So, you bring up a very interesting point on the first-party data, the data analytics, and all the technologies that are helping companies. Let’s focus on those that are sort of taking privacy seriously but still want to collect as much first-party data and obviously use the first-party data in a safe manner. So there is a number of technologies and there are pros and cons to some of that, but that talk a little bit about either using the data set to create a synthetic data set that, you know, mimics the real-world scenario or the ability to sort of either transform the data or mask the data. You know there are so many different ways to encrypt the data, but then there are cons to it too. So those who are sort of looking at this thing that this would just make the problem worse because it's going to give you a false sense of security around privacy where people start thinking that, you know, just because it's encrypted or it's somehow masked that it is now secure so allowing companies to do more mining and monetization.

What are your thoughts around both the those who think that it's a good thing as well as those who sort of look at it as a problematic solution to the problem.

Jeff Jockisch:

So, I think you hit on a really good point. There are a lot of different ways to sort of approach this, I mean, you can generate synthetic data, you can encrypt the data, you can tokenize the data. There are some new solutions out that that sort of claim based upon some of the cryptography, you know, based upon zero-knowledge, proofs, and other stuff coming out as sort of the distributed ledger technology to be able to actually, you know, keep the data encrypted not only in transit and at rest but actually during computation so that there's you know the data is actually never available even when you're sharing it right, which is really interesting. I think that stuff is actually going to come to fruition. I'm not sure if it's actually here yet.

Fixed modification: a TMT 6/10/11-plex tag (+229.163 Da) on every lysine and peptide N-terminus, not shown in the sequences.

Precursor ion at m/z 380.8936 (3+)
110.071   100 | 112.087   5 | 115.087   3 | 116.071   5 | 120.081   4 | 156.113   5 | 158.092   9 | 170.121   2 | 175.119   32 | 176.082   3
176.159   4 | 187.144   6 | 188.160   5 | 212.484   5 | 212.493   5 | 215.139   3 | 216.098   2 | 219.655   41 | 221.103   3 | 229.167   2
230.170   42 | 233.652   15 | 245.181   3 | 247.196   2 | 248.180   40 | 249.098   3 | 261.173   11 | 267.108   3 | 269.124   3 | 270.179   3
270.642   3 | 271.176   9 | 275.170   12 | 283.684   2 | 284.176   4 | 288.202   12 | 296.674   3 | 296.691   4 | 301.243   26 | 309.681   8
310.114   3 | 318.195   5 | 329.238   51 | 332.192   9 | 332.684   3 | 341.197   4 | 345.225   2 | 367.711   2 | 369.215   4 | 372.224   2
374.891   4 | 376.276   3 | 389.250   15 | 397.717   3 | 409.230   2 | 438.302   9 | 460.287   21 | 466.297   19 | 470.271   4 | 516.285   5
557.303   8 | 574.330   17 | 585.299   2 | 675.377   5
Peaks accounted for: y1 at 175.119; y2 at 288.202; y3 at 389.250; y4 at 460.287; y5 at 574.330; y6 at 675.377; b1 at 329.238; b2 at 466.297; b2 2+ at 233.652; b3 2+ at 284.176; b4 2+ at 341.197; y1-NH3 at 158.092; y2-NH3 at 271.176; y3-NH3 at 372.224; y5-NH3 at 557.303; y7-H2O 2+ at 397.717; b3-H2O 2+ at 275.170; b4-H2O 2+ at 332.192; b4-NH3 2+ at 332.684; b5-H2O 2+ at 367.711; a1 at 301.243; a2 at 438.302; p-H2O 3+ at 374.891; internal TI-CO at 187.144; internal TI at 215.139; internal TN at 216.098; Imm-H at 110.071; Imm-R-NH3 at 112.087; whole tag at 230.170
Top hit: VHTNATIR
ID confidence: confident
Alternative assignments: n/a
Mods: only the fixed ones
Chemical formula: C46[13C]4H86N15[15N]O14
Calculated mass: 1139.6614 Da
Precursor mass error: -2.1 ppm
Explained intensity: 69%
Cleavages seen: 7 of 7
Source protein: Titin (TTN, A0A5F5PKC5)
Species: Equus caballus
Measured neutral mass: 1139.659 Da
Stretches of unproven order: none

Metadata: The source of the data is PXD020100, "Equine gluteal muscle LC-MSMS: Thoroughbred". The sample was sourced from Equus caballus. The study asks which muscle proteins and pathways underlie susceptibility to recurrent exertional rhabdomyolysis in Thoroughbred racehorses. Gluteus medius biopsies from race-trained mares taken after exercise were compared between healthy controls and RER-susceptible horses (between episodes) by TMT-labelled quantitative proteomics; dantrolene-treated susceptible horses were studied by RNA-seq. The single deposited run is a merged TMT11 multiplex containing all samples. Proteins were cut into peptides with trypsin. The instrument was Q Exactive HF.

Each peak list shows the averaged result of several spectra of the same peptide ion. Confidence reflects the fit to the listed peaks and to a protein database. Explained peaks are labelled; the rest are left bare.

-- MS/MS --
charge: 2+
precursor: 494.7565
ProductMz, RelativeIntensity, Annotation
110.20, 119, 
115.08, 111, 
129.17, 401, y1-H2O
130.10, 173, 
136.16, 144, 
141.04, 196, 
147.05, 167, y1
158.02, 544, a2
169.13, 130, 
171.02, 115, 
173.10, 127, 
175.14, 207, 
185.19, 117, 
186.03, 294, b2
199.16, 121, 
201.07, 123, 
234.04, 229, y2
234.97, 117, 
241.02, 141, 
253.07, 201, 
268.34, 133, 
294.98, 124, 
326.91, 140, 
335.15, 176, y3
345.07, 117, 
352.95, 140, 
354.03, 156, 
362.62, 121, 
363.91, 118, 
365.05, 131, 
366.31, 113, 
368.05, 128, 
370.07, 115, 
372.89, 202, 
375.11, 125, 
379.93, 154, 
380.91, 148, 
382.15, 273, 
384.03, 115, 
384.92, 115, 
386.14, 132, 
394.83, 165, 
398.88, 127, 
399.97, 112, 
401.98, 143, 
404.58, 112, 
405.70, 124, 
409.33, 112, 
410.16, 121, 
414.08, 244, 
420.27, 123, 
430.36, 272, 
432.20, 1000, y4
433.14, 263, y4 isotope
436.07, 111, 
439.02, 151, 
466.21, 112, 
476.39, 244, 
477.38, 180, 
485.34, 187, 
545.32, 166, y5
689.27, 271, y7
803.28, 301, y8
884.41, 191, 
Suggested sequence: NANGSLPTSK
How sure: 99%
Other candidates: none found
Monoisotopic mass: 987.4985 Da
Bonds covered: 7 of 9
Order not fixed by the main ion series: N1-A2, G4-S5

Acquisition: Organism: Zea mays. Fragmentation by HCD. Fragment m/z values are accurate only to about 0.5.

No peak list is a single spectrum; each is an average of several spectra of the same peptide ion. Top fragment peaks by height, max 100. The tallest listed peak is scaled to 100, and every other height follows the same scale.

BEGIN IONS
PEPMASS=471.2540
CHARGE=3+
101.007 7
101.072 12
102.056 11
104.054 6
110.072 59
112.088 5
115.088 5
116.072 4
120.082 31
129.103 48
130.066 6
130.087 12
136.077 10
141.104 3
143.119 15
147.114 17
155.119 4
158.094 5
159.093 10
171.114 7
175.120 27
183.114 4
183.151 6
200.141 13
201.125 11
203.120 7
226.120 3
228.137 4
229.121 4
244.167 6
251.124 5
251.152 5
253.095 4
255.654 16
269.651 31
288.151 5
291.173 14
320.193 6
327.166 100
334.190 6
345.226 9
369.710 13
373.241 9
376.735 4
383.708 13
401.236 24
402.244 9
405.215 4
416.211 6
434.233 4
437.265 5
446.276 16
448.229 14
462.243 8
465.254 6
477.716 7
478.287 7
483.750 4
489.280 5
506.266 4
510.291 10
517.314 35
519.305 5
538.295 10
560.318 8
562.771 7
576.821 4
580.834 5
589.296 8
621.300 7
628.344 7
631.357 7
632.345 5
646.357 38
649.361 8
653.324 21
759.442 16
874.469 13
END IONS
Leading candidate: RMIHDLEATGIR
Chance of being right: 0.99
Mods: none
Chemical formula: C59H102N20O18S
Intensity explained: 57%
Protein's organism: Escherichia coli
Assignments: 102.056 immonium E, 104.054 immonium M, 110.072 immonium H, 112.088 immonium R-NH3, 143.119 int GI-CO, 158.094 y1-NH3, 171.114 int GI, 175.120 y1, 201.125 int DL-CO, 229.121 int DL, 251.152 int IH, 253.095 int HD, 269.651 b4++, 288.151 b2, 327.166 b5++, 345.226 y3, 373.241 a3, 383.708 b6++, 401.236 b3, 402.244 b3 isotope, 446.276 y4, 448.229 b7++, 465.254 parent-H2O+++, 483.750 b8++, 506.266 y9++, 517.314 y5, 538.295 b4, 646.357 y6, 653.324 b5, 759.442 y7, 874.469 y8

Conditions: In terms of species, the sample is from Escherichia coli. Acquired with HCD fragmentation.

Maybe it's a little bit marketing hype still, but I think those solutions actually do exist and they will come to market. But you're right that they're actually going to cause some issues on the backside of that. Because now we sort of get the sense of security that OK, now all of our data is safe, right? And just like when we had, you know, all these companies saying OK, now all this data is OK because it's de-identified. Well, all that de-identified data that all these companies and data brokers are holding right now, we know that de-identified data is really very toxic, it’s easy to re-identify as much as they claim that it's not almost all of it is, it is very easy to re-identify. I know there's a couple of companies out there that are sort of claiming that, you know, once your data is encrypted and safe and you can't sort of reverse engineer that stuff that now you're going to be able to collect.